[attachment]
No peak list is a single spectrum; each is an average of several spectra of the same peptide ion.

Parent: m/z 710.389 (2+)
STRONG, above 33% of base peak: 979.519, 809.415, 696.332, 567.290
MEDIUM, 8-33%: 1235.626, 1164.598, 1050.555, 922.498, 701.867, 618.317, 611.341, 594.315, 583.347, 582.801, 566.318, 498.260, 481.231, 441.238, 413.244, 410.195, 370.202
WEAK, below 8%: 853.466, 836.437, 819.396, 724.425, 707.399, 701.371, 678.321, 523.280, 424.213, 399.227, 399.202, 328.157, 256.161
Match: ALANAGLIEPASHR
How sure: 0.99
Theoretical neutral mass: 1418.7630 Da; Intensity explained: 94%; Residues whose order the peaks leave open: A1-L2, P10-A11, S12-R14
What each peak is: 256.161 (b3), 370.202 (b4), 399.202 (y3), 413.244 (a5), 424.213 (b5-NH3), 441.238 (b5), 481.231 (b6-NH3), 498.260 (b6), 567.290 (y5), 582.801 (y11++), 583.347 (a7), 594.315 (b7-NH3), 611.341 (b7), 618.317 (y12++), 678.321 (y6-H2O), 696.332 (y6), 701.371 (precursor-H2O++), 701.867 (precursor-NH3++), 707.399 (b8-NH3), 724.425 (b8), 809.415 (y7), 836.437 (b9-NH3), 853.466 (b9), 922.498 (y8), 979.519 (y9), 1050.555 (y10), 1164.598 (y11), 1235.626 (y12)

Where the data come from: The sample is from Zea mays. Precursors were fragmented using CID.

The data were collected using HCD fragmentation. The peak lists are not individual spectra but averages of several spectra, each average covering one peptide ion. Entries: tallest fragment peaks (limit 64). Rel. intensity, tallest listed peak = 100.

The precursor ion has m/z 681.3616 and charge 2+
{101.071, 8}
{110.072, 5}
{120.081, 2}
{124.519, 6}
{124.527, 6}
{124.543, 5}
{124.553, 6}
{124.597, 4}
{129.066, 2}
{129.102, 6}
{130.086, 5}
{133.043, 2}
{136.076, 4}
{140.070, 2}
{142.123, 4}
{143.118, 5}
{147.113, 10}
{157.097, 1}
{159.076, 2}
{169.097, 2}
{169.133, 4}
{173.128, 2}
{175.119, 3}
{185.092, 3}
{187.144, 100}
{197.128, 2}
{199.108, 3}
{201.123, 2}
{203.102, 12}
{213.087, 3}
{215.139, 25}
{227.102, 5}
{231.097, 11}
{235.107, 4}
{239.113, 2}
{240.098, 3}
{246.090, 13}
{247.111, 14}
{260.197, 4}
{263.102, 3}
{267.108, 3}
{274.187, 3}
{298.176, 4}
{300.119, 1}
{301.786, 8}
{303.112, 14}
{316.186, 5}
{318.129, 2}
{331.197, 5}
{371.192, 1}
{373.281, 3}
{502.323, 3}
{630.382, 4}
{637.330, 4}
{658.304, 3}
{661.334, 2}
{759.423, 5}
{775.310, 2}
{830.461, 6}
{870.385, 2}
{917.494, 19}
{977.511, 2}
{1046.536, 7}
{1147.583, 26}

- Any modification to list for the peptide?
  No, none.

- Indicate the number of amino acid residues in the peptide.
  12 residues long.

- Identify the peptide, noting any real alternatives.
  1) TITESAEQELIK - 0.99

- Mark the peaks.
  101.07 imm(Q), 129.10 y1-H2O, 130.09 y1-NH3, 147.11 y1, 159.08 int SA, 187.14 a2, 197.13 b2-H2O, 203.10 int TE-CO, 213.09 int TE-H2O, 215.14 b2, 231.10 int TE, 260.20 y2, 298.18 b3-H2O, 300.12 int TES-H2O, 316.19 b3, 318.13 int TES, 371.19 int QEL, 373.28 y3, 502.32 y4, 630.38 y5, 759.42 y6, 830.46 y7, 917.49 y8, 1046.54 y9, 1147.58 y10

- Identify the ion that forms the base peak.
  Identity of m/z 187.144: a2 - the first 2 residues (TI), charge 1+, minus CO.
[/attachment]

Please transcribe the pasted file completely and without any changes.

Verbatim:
No peak list is a single spectrum; each is an average of several spectra of the same peptide ion.

Parent: m/z 710.389 (2+)
STRONG, above 33% of base peak: 979.519, 809.415, 696.332, 567.290
MEDIUM, 8-33%: 1235.626, 1164.598, 1050.555, 922.498, 701.867, 618.317, 611.341, 594.315, 583.347, 582.801, 566.318, 498.260, 481.231, 441.238, 413.244, 410.195, 370.202
WEAK, below 8%: 853.466, 836.437, 819.396, 724.425, 707.399, 701.371, 678.321, 523.280, 424.213, 399.227, 399.202, 328.157, 256.161
Match: ALANAGLIEPASHR
How sure: 0.99
Theoretical neutral mass: 1418.7630 Da; Intensity explained: 94%; Residues whose order the peaks leave open: A1-L2, P10-A11, S12-R14
What each peak is: 256.161 (b3), 370.202 (b4), 399.202 (y3), 413.244 (a5), 424.213 (b5-NH3), 441.238 (b5), 481.231 (b6-NH3), 498.260 (b6), 567.290 (y5), 582.801 (y11++), 583.347 (a7), 594.315 (b7-NH3), 611.341 (b7), 618.317 (y12++), 678.321 (y6-H2O), 696.332 (y6), 701.371 (precursor-H2O++), 701.867 (precursor-NH3++), 707.399 (b8-NH3), 724.425 (b8), 809.415 (y7), 836.437 (b9-NH3), 853.466 (b9), 922.498 (y8), 979.519 (y9), 1050.555 (y10), 1164.598 (y11), 1235.626 (y12)

Where the data come from: The sample is from Zea mays. Precursors were fragmented using CID.

The data were collected using HCD fragmentation. The peak lists are not individual spectra but averages of several spectra, each average covering one peptide ion. Entries: tallest fragment peaks (limit 64). Rel. intensity, tallest listed peak = 100.

The precursor ion has m/z 681.3616 and charge 2+
{101.071, 8}
{110.072, 5}
{120.081, 2}
{124.519, 6}
{124.527, 6}
{124.543, 5}
{124.553, 6}
{124.597, 4}
{129.066, 2}
{129.102, 6}
{130.086, 5}
{133.043, 2}
{136.076, 4}
{140.070, 2}
{142.123, 4}
{143.118, 5}
{147.113, 10}
{157.097, 1}
{159.076, 2}
{169.097, 2}
{169.133, 4}
{173.128, 2}
{175.119, 3}
{185.092, 3}
{187.144, 100}
{197.128, 2}
{199.108, 3}
{201.123, 2}
{203.102, 12}
{213.087, 3}
{215.139, 25}
{227.102, 5}
{231.097, 11}
{235.107, 4}
{239.113, 2}
{240.098, 3}
{246.090, 13}
{247.111, 14}
{260.197, 4}
{263.102, 3}
{267.108, 3}
{274.187, 3}
{298.176, 4}
{300.119, 1}
{301.786, 8}
{303.112, 14}
{316.186, 5}
{318.129, 2}
{331.197, 5}
{371.192, 1}
{373.281, 3}
{502.323, 3}
{630.382, 4}
{637.330, 4}
{658.304, 3}
{661.334, 2}
{759.423, 5}
{775.310, 2}
{830.461, 6}
{870.385, 2}
{917.494, 19}
{977.511, 2}
{1046.536, 7}
{1147.583, 26}

- Any modification to list for the peptide?
  No, none.

- Indicate the number of amino acid residues in the peptide.
  12 residues long.

- Identify the peptide, noting any real alternatives.
  1) TITESAEQELIK - 0.99

- Mark the peaks.
  101.07 imm(Q), 129.10 y1-H2O, 130.09 y1-NH3, 147.11 y1, 159.08 int SA, 187.14 a2, 197.13 b2-H2O, 203.10 int TE-CO, 213.09 int TE-H2O, 215.14 b2, 231.10 int TE, 260.20 y2, 298.18 b3-H2O, 300.12 int TES-H2O, 316.19 b3, 318.13 int TES, 371.19 int QEL, 373.28 y3, 502.32 y4, 630.38 y5, 759.42 y6, 830.46 y7, 917.49 y8, 1046.54 y9, 1147.58 y10

- Identify the ion that forms the base peak.
  Identity of m/z 187.144: a2 - the first 2 residues (TI), charge 1+, minus CO.